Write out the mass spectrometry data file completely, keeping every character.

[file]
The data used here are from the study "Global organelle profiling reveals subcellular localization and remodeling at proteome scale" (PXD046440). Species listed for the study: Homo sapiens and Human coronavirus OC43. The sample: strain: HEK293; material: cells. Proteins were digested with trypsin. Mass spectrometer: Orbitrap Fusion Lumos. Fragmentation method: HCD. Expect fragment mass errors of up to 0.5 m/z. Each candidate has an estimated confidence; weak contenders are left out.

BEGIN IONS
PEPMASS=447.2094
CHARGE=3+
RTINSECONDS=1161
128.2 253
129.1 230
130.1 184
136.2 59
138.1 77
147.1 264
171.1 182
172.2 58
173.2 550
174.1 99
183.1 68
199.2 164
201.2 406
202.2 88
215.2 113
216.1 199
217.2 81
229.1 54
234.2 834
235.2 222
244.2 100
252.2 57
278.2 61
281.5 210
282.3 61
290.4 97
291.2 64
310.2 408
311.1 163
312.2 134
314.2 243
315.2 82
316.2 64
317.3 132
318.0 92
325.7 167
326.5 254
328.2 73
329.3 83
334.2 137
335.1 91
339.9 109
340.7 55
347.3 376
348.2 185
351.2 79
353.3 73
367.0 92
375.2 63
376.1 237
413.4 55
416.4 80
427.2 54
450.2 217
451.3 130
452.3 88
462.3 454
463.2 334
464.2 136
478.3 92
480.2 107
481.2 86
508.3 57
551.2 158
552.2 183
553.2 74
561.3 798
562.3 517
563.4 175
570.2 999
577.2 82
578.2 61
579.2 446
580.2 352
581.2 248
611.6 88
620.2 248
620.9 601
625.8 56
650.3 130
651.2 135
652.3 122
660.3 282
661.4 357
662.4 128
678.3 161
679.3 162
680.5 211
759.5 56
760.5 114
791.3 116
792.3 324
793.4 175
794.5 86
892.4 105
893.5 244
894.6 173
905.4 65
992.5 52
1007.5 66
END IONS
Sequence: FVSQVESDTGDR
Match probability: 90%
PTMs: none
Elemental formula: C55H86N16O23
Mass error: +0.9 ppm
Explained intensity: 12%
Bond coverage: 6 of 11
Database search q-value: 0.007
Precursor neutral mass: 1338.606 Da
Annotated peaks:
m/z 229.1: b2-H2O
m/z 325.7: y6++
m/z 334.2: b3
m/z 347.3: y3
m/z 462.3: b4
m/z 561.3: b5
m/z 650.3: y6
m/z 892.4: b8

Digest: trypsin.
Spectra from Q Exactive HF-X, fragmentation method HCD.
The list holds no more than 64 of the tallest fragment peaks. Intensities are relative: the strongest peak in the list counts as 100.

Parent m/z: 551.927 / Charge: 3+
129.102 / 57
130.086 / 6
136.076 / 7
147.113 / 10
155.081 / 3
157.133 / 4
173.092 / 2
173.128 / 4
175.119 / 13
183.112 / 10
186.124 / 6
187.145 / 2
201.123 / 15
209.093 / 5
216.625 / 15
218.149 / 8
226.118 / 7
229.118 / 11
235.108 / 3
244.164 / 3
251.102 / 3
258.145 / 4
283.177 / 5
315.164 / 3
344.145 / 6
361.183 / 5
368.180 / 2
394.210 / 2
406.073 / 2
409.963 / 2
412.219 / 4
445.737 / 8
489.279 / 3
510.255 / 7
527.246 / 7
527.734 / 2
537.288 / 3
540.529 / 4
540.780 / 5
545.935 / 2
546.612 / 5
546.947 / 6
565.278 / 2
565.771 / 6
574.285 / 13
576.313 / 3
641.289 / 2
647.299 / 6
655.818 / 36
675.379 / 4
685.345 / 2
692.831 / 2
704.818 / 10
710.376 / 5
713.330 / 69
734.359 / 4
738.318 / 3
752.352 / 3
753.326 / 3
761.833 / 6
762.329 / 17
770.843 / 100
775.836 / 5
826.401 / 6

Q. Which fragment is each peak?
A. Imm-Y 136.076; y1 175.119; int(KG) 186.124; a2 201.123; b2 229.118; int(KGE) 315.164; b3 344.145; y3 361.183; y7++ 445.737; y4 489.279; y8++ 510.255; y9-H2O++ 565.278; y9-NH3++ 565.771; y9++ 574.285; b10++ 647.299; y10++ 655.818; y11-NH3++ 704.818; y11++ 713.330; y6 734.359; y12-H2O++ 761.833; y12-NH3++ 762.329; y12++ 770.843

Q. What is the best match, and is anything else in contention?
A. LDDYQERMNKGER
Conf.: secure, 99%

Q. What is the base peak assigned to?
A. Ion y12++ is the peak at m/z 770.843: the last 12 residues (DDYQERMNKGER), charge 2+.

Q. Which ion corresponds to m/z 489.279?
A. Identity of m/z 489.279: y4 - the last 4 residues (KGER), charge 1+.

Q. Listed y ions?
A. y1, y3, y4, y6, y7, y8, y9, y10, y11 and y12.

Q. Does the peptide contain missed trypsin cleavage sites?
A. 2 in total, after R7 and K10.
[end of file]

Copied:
The data used here are from the study "Global organelle profiling reveals subcellular localization and remodeling at proteome scale" (PXD046440). Species listed for the study: Homo sapiens and Human coronavirus OC43. The sample: strain: HEK293; material: cells. Proteins were digested with trypsin. Mass spectrometer: Orbitrap Fusion Lumos. Fragmentation method: HCD. Expect fragment mass errors of up to 0.5 m/z. Each candidate has an estimated confidence; weak contenders are left out.

BEGIN IONS
PEPMASS=447.2094
CHARGE=3+
RTINSECONDS=1161
128.2 253
129.1 230
130.1 184
136.2 59
138.1 77
147.1 264
171.1 182
172.2 58
173.2 550
174.1 99
183.1 68
199.2 164
201.2 406
202.2 88
215.2 113
216.1 199
217.2 81
229.1 54
234.2 834
235.2 222
244.2 100
252.2 57
278.2 61
281.5 210
282.3 61
290.4 97
291.2 64
310.2 408
311.1 163
312.2 134
314.2 243
315.2 82
316.2 64
317.3 132
318.0 92
325.7 167
326.5 254
328.2 73
329.3 83
334.2 137
335.1 91
339.9 109
340.7 55
347.3 376
348.2 185
351.2 79
353.3 73
367.0 92
375.2 63
376.1 237
413.4 55
416.4 80
427.2 54
450.2 217
451.3 130
452.3 88
462.3 454
463.2 334
464.2 136
478.3 92
480.2 107
481.2 86
508.3 57
551.2 158
552.2 183
553.2 74
561.3 798
562.3 517
563.4 175
570.2 999
577.2 82
578.2 61
579.2 446
580.2 352
581.2 248
611.6 88
620.2 248
620.9 601
625.8 56
650.3 130
651.2 135
652.3 122
660.3 282
661.4 357
662.4 128
678.3 161
679.3 162
680.5 211
759.5 56
760.5 114
791.3 116
792.3 324
793.4 175
794.5 86
892.4 105
893.5 244
894.6 173
905.4 65
992.5 52
1007.5 66
END IONS
Sequence: FVSQVESDTGDR
Match probability: 90%
PTMs: none
Elemental formula: C55H86N16O23
Mass error: +0.9 ppm
Explained intensity: 12%
Bond coverage: 6 of 11
Database search q-value: 0.007
Precursor neutral mass: 1338.606 Da
Annotated peaks:
m/z 229.1: b2-H2O
m/z 325.7: y6++
m/z 334.2: b3
m/z 347.3: y3
m/z 462.3: b4
m/z 561.3: b5
m/z 650.3: y6
m/z 892.4: b8

Digest: trypsin.
Spectra from Q Exactive HF-X, fragmentation method HCD.
The list holds no more than 64 of the tallest fragment peaks. Intensities are relative: the strongest peak in the list counts as 100.

Parent m/z: 551.927 / Charge: 3+
129.102 / 57
130.086 / 6
136.076 / 7
147.113 / 10
155.081 / 3
157.133 / 4
173.092 / 2
173.128 / 4
175.119 / 13
183.112 / 10
186.124 / 6
187.145 / 2
201.123 / 15
209.093 / 5
216.625 / 15
218.149 / 8
226.118 / 7
229.118 / 11
235.108 / 3
244.164 / 3
251.102 / 3
258.145 / 4
283.177 / 5
315.164 / 3
344.145 / 6
361.183 / 5
368.180 / 2
394.210 / 2
406.073 / 2
409.963 / 2
412.219 / 4
445.737 / 8
489.279 / 3
510.255 / 7
527.246 / 7
527.734 / 2
537.288 / 3
540.529 / 4
540.780 / 5
545.935 / 2
546.612 / 5
546.947 / 6
565.278 / 2
565.771 / 6
574.285 / 13
576.313 / 3
641.289 / 2
647.299 / 6
655.818 / 36
675.379 / 4
685.345 / 2
692.831 / 2
704.818 / 10
710.376 / 5
713.330 / 69
734.359 / 4
738.318 / 3
752.352 / 3
753.326 / 3
761.833 / 6
762.329 / 17
770.843 / 100
775.836 / 5
826.401 / 6

Q. Which fragment is each peak?
A. Imm-Y 136.076; y1 175.119; int(KG) 186.124; a2 201.123; b2 229.118; int(KGE) 315.164; b3 344.145; y3 361.183; y7++ 445.737; y4 489.279; y8++ 510.255; y9-H2O++ 565.278; y9-NH3++ 565.771; y9++ 574.285; b10++ 647.299; y10++ 655.818; y11-NH3++ 704.818; y11++ 713.330; y6 734.359; y12-H2O++ 761.833; y12-NH3++ 762.329; y12++ 770.843

Q. What is the best match, and is anything else in contention?
A. LDDYQERMNKGER
Conf.: secure, 99%

Q. What is the base peak assigned to?
A. Ion y12++ is the peak at m/z 770.843: the last 12 residues (DDYQERMNKGER), charge 2+.

Q. Which ion corresponds to m/z 489.279?
A. Identity of m/z 489.279: y4 - the last 4 residues (KGER), charge 1+.

Q. Listed y ions?
A. y1, y3, y4, y6, y7, y8, y9, y10, y11 and y12.

Q. Does the peptide contain missed trypsin cleavage sites?
A. 2 in total, after R7 and K10.